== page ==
Before going home for this year's summer recess, the GOP-led House voted to reverse Obama's previous executive actions on immigration and prevent future similar steps. The provision pushed by conservatives has zero chance of passing the Democratic-led Senate.

What about the current immigrant surge in Texas?

Tens of thousands of new arrivals from Central America, many of them unaccompanied children, have overwhelmed immigration facilities and services in Texas in recent months.

Republicans, particularly conservatives, say two policy changes led to the surge -- a 2008 anti-trafficking law that requires immigration hearings for most children arriving at the border, and Obama's 2012 decision to stop deporting some minors.

Rick Perry says youths crossing the border is a 'side issue'

Combined, the changes created a perception that children who make it into the United States won't get sent back, the critics argue.

For now, the U.S. government considers the influx from Guatemala, El Salvador and Honduras a separate issue from the longstanding problem involving undocumented immigrants who have lived in the country for years.

House passes $694 million border bill

Obama has asked for more money to speed the processing and care of the new arrivals, but said most of the Central Americans arriving now will be returned to their home countries.

So now Obama is going to take more actions on his own?

Yes.

When it became clear this year that the House wouldn't take up the Senate immigration bill, Obama asked the Justice and Homeland Security departments to come up with steps he could take on his own.

Sources familiar with the matter told CNN that one potential option would expand the deferred deportation program of 2012 for so-called DREAMers -- children brought to America illegally by their families.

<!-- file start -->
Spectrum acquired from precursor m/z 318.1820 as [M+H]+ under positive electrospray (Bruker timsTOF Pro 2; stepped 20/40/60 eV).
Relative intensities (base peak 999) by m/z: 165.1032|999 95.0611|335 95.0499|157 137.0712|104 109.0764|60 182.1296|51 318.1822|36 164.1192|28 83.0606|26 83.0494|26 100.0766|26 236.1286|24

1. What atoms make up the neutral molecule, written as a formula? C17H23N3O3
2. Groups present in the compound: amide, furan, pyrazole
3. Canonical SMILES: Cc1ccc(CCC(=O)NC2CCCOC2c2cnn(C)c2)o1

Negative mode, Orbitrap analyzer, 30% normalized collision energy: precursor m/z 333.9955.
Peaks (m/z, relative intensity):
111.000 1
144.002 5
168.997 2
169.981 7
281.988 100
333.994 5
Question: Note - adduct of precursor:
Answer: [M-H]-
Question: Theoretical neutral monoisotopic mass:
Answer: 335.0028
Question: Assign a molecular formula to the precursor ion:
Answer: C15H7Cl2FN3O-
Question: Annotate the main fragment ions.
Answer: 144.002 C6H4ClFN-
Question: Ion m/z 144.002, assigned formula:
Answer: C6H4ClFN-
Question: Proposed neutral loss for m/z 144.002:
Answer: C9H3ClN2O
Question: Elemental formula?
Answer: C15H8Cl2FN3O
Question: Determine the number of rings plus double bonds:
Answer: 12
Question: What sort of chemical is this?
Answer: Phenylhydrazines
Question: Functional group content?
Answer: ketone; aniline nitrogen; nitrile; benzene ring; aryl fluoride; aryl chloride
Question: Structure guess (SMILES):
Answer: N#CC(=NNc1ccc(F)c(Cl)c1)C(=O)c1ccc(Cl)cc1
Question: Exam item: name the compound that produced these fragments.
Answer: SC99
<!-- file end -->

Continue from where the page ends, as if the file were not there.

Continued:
Other possible steps include granting some kind of legal status to the foreign parents of U.S. citizens, and allowing some undocumented immigrants to apply for temporary work permits, the sources said.

Border crisis: GOP falls into a trap

The total number of immigrants affected could reach 5 million or more, some analysts say.

"There are so many ways they could cut this pie and define and protect a class" of undocumented immigrants, one source told CNN, adding that the decisions expected next month would examine "what's possible from a legal perspective, a policy perspective and also what's possible from a political perspective."

White House spokesman Josh Earnest said Monday that "the review of what the President is able to do is still ongoing," and whatever options emerge will not be as enduring or as strong as what Congress could do under the Senate legislation.

What is the response?

The Hispanic American community wants to see the details, but supports Obama acting on his own. However, it would protest if it considers the steps too timid.

As expected, conservatives react with alarm and outrage.

GOP Sen. Jeff Sessions of Alabama, perhaps the most vocal opponent on immigration reform, said last week that Obama "wants to issue another 5-6 million work permits to illegal immigrants of any age."

That would violate existing law and be "a direct affront to every single unemployed American, particularly those in our poorest most vulnerable American communities," Sessions said.

House Republicans who recently authorized a lawsuit against Obama for changing how the health care reform law gets enforced warn of another legal challenge over further executive action on immigration.

Why is this so hard?

The long-term political stakes are huge.

If reforms allow millions of immigrants now facing potential deportation to get eventual citizenship, Democrats would get the credit and the likely political loyalty of generations of Hispanic American voters.

Republicans, meanwhile, are deeply divided over how to proceed.

Conservatives warn that approving the Senate reforms or something similar would ensure that a Democrat occupies the White House for years to come.

Rubio plunges into immigration debate head first